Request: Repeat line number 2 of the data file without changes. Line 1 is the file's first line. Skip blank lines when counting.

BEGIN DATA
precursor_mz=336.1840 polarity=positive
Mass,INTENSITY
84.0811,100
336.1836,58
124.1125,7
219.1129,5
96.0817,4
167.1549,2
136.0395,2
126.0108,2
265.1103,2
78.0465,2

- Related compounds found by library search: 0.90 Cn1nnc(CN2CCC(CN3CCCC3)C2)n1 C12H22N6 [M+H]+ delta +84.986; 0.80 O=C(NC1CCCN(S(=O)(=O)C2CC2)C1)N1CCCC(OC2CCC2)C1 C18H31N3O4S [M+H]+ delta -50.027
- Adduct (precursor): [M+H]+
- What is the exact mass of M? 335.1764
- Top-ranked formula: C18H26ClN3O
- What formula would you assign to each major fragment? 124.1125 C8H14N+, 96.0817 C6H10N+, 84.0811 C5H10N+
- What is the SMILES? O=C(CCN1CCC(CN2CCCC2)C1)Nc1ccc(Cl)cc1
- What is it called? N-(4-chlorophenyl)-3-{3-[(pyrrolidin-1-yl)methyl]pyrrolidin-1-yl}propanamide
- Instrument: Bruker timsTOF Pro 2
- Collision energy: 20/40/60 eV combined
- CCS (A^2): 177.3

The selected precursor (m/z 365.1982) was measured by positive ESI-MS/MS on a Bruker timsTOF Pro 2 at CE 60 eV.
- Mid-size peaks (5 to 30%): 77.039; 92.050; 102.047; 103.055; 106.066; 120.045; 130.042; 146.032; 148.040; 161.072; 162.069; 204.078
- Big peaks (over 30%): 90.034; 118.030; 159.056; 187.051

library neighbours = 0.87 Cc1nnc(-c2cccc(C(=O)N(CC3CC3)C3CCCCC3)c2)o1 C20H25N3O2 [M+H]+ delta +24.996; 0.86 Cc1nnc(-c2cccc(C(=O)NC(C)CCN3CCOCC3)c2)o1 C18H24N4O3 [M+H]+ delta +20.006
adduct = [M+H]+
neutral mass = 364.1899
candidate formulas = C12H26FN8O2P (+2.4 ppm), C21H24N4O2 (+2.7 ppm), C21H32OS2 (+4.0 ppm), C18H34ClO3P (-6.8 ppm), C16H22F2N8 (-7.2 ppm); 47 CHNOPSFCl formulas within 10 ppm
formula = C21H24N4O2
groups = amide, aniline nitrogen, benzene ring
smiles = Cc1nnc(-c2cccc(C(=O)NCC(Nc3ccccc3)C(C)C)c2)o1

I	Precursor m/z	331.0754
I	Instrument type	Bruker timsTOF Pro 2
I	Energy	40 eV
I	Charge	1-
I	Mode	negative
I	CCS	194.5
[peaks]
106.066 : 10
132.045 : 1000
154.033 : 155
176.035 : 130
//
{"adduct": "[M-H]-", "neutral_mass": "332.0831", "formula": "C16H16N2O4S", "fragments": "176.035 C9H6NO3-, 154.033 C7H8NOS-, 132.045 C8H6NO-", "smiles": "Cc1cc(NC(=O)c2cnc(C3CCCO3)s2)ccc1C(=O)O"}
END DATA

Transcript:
Mass,INTENSITY